“With everything energy storage can do there really is no US market that isn’t emerging as an opportunity,” Mr Finn-Foley says.
In total, the US saw 136.3 megawatt-hours (Mwh) of storage deployed in the third quarter of the year, up from 44MWh deployed in Q3 2017.
Wood Mackenzie forecasts 686MWh of energy storage will be deployed in the US by the end of the year.
MW or GW refers to maximum possible power, while MWh or GWh refers to how much power is actually generated over a period of time.
Matt Canavan, Australia's minister for resources, is dismissive of the large Tesla battery in South Australia. "It's the Kim Kardashian of the energy world: it's famous for being famous. It really doesn't do very much." #CERAWeek2018
— Ed Crooks (@Ed_Crooks) March 7, 2018
In December, it was revealed that the misunderstood and much maligned 129MWh Hornsdale power reserve in South Australia, better known as ‘Tesla’s big battery’, had already saved $40 million in wholesale market costs after just one year in operation.
The world’s largest lithium-ion battery energy storage system was built at a cost of about $90 million and is owned and operated by French company Neoen.
The positive impact of the battery’s services have already been recognised by the Australian Energy Market Operator (AEMO), which stated that frequency and ancillary services (FCAS) provided by Hornsdale were more “rapid and precise, compared to the service typically provided by a conventional synchronous (usually gas) generation unit”.
FCAS is a group of services that help stabilise the grid.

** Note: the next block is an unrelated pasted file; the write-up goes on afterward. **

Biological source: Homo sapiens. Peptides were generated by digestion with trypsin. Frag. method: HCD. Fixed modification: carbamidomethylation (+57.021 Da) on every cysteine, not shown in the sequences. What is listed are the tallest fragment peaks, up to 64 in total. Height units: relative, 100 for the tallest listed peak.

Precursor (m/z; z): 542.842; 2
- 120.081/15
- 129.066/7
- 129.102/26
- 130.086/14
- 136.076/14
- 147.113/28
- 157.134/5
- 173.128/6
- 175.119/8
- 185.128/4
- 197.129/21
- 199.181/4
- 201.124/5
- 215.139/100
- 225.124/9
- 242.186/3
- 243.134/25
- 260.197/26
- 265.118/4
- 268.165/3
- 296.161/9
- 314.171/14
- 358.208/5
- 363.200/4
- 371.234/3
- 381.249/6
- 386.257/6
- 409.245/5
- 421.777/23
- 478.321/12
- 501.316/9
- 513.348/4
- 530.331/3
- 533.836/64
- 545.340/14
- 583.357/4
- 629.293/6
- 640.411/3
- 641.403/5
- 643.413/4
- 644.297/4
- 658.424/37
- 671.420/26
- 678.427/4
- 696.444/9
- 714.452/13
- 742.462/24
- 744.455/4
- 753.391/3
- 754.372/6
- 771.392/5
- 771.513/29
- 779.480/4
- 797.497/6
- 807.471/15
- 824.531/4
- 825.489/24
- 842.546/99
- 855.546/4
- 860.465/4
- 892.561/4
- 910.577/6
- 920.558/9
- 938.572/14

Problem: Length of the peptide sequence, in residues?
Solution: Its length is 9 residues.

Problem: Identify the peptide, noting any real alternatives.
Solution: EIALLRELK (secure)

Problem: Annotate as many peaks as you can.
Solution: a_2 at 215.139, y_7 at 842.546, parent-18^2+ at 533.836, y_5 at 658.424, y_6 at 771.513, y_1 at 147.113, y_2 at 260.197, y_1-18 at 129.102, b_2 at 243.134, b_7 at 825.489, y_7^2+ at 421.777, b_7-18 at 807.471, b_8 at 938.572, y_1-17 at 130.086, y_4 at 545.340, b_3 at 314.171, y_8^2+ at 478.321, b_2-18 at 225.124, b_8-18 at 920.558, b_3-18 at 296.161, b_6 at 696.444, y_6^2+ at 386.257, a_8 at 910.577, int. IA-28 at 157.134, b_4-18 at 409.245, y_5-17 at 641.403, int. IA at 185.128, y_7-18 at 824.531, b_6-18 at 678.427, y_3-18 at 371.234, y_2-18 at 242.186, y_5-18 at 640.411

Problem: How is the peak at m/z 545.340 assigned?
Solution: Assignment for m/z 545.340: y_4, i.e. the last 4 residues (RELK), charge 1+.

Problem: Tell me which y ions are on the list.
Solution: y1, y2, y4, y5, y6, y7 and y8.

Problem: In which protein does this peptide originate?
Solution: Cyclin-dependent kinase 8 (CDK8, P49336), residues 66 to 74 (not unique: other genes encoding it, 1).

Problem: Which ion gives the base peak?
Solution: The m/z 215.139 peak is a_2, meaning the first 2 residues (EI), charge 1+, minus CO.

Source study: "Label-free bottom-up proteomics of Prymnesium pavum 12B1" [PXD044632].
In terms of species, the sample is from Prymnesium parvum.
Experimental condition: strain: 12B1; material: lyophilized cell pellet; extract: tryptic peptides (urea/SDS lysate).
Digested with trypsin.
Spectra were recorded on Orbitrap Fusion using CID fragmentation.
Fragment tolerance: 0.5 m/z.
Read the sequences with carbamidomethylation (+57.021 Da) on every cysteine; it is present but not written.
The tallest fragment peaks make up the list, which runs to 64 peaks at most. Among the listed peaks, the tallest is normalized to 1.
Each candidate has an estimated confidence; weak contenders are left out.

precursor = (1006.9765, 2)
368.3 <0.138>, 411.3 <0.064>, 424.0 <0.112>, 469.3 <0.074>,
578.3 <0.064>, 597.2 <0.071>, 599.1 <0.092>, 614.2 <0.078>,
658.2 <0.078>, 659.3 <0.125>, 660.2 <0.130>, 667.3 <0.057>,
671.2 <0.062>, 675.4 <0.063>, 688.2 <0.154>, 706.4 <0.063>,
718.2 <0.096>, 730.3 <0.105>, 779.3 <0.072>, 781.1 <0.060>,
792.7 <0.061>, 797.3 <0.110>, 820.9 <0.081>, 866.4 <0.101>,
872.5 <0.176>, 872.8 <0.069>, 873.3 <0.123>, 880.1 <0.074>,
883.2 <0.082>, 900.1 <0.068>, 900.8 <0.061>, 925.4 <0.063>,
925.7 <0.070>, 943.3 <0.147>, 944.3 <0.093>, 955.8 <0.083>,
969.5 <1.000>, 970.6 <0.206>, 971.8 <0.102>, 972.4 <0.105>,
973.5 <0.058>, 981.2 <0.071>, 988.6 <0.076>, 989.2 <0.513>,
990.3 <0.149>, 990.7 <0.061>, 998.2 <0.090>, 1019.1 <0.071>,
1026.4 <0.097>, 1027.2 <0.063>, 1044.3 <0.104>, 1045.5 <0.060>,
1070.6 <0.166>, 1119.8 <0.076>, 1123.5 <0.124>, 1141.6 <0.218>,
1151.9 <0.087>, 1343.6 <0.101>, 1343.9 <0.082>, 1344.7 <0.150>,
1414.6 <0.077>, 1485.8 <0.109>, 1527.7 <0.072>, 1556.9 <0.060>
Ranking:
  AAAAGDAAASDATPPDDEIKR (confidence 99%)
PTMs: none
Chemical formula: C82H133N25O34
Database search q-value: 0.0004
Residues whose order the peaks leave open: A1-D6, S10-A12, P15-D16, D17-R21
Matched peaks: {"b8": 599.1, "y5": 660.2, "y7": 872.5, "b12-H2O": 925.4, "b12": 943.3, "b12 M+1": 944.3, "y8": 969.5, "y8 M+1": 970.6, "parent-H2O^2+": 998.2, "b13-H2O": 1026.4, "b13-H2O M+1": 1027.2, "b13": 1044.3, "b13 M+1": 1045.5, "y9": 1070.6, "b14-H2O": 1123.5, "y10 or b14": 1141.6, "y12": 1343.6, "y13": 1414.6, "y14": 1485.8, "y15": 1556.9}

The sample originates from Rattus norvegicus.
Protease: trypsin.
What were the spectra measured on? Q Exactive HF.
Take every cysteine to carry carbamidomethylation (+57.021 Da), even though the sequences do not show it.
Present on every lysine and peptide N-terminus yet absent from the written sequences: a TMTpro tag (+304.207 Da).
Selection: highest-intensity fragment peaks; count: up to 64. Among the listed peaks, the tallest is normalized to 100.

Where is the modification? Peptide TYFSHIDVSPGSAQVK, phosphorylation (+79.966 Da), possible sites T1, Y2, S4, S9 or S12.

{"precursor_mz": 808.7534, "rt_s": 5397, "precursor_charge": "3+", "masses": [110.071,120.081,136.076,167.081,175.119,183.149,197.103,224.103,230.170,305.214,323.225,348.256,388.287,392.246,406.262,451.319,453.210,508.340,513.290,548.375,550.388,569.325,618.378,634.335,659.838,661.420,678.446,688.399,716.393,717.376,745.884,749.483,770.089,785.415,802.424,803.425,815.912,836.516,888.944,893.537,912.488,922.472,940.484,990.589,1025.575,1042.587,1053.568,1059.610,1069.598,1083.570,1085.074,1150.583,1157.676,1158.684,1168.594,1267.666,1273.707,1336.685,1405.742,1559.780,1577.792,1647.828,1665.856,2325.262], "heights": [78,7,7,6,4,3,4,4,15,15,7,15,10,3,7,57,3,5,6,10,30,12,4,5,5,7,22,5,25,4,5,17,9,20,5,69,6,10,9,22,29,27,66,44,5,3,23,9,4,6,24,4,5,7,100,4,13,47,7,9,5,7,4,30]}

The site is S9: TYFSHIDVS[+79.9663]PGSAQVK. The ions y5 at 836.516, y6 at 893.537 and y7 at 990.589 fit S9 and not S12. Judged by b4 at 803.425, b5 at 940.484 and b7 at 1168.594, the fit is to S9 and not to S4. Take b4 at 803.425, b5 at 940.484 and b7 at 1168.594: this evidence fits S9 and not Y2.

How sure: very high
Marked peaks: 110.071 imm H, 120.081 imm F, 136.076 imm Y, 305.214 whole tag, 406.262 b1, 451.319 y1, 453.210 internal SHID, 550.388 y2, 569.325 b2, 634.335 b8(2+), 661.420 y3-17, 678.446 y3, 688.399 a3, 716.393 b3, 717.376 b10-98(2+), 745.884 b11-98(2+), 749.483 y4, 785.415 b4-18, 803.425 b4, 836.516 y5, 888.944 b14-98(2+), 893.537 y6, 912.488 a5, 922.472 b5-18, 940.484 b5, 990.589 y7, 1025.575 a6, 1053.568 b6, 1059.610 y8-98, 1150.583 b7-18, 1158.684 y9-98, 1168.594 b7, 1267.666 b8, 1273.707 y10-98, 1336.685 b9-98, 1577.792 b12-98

If the frequency falls or rises outside a certain range, blackouts will happen such as the one South Australia experienced in September 2016.
Franck Woitiez, Managing Director Neoen Australia said the success of Hornsdale had strengthened the commercial case for new battery projects in Australia.
It enables their deployment to support the ongoing energy transition and will continue to prove the value of similar investments, he says.
“Hornsdale Power Reserve is an example of the projects that will underpin a modern energy system in Australia and Neoen is excited to continue leading this sector.”
Telsa’s battery has remained uncontested as the world’s largest since it became operational late last year.
In September, Cairn Energy Research Advisors managing director Sam Jaffe said that within two years, Hornsdale is “probably going to be 20th or 30th on the list, in terms of what is being built today”.
He could be right.
The new world’s largest lithium-ion battery could be built in Queensland.
Private operator Sunshine Energy Australia has been granted development approval to build a 1500MW solar farm and a 500MW lithium-ion battery storage facility.
California-based Recurrent Energy has also proposed a 350MW battery storage facility.
Another US-based company, Vistra Energy, is also working to make operational a 300MW battery system in 2020.
“The rate of stationary storage is going to grow exponentially,” Tesla’s Elon Musk said at a shareholder meeting earlier this year.
“For many years to come each incremental year will be about as much as all of the preceding years, which is a crazy, crazy growth rate.”
Chances are, analysts will be forced to revise their stationary storage projections again pretty soon.